Do you have a wedding photo of your ancestors in your collection?
Would you recognize your ancestor’s photograph as a wedding photo?
Photography started in the 1840’s but wedding photography did not become popular until the late 19th century. Even then, those of lesser means could not afford a formal wedding portrait.
The earlier photographs were studio portraits. The photography equipment was too cumbersome to transport. Technology also had not advanced to the point of taking candid photographs of the actual wedding event.
Often couples would pose before or after the wedding for a portrait in their best clothes or “Sunday clothes”. Brides did not always wear bridal gowns. A new dress or their “Sunday best” was sufficient. It was not uncommon for the photograph to just be of the bride. For example, in rural farming communities of the south, it was not practical or prudent to spend money on a dress to be worn only once. If a new dress or suit was purchased, the intent was it would be worn again.
Wedding photography began to grow in popularity after WWII during a time referred to as the “wedding boom”. The technology had progressed for location shoots to be easier and less expensive than a studio portrait. Still film could be expensive and photographers would often stage candid shots at the wedding. Taking photos by the general population grew in popularity from the introduction of the Brownie camera in the early 1900’s. Family and friends were also the source of wedding photos.
Let’s look at a few examples:
This is the 1938 wedding day photograph of my grandmother Anita Carr who married Arthur Crafton Talbott. The couple married in South Boston, VA. This photograph had been in my collection for several years before I asked my grandmother about it and is one of my favorites of her. She took one look at it and stated it was her wedding day picture and she disliked it! (Okay…..that confused me.) She never did say why.
The point is she did not wear a traditional white wedding gown. She couldn’t afford one. This was the only photograph taken to commemorate the day.
This is Clara Holt and William Haley posing for an 1883 wedding portrait. This photograph is actually a cabinet card and was taken in a photographer’s studio. Notice the backdrop behind the couple. (If you follow my regularly, you have met Clara and Will in previous posts.) Like many, Clara and Will wore their finest clothes. Perhaps Clara made her dress and/or Will got a new suit.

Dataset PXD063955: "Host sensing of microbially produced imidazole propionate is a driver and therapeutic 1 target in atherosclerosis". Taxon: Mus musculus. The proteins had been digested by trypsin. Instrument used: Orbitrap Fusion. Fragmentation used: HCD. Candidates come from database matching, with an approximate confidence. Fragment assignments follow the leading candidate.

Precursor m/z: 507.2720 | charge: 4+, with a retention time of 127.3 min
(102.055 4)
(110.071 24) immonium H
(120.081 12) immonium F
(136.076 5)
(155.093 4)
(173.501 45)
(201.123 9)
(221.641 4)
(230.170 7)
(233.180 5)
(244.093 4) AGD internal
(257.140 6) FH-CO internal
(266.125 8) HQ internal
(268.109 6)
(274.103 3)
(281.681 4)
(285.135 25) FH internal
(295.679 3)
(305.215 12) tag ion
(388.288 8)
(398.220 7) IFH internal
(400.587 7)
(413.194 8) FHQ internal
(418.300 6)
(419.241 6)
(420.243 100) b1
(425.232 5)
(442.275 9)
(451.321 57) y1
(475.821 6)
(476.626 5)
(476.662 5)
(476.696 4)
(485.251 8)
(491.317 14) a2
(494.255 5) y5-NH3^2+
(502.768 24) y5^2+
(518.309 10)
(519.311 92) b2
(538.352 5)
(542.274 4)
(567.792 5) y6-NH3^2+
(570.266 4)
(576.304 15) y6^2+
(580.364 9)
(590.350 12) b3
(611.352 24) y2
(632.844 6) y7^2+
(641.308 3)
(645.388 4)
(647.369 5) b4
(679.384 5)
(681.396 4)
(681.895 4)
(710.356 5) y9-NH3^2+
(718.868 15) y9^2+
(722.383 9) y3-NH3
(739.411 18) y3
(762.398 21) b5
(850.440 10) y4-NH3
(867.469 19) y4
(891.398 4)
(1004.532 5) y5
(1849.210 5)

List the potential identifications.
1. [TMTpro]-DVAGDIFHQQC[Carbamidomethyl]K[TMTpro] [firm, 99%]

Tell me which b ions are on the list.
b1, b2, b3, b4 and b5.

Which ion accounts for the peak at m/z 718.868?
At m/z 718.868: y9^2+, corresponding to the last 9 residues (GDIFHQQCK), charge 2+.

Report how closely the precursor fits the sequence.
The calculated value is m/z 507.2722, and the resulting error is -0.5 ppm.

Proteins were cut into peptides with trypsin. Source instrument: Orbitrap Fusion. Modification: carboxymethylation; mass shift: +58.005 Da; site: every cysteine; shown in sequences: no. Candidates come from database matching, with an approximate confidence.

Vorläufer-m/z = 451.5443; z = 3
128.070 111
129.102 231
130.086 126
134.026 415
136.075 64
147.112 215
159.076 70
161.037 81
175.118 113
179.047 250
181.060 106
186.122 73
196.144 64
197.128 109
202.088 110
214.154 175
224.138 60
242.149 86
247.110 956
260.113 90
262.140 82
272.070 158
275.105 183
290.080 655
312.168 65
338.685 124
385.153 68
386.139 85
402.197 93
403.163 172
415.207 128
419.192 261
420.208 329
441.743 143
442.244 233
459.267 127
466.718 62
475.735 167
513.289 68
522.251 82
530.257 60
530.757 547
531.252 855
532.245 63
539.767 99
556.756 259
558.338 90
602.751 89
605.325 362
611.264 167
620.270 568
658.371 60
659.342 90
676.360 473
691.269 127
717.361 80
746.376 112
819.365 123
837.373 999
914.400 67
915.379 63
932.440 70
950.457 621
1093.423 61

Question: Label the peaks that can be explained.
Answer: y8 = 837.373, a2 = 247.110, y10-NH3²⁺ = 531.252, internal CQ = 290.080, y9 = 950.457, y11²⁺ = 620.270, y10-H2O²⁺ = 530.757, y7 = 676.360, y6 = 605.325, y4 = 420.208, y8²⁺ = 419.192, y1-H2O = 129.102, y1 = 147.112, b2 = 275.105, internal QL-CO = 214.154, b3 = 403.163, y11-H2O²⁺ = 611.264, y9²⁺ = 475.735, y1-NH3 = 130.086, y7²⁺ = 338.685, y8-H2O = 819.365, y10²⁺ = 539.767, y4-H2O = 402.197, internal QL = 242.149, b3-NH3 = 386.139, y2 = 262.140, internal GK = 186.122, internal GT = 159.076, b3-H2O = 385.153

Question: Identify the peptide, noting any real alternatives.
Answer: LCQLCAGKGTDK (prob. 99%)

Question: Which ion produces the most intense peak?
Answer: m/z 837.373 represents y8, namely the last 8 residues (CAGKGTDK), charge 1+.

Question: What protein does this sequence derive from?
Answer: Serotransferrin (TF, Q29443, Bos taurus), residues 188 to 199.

Here is one more example of a 1938 wedding photograph. This is Cecile White of Surry County, NC who married Lester Howard of Guildford County, NC. Like Anita Carr, a fancy dress to be worn only once was not practical or affordable.
How do you determine if a photograph is a wedding photograph or not?
- Ask your family members. With email and social media, it is easier than ever to share a photograph and ask the history surrounding it.
- Search newspaper announcements and society pages. Often the bride’s dress is described. You can match the description to the photograph.
- Determine the date or time period of the photograph. Is the photo of the correct time period to even be the wedding photograph for a bride or couple? Read more at How to Determine the Date of an Old Family Photograph.
- Research marriage records to learn who witnessed and or attended the couple’s wedding. If the photograph has several people in it, beside the bride and groom, are the others known members of the wedding party.
Look closely at your ancestors’ photographs. Do you have a wedding photograph among them? Share your ancestor’s wedding photograph on the Facebook page!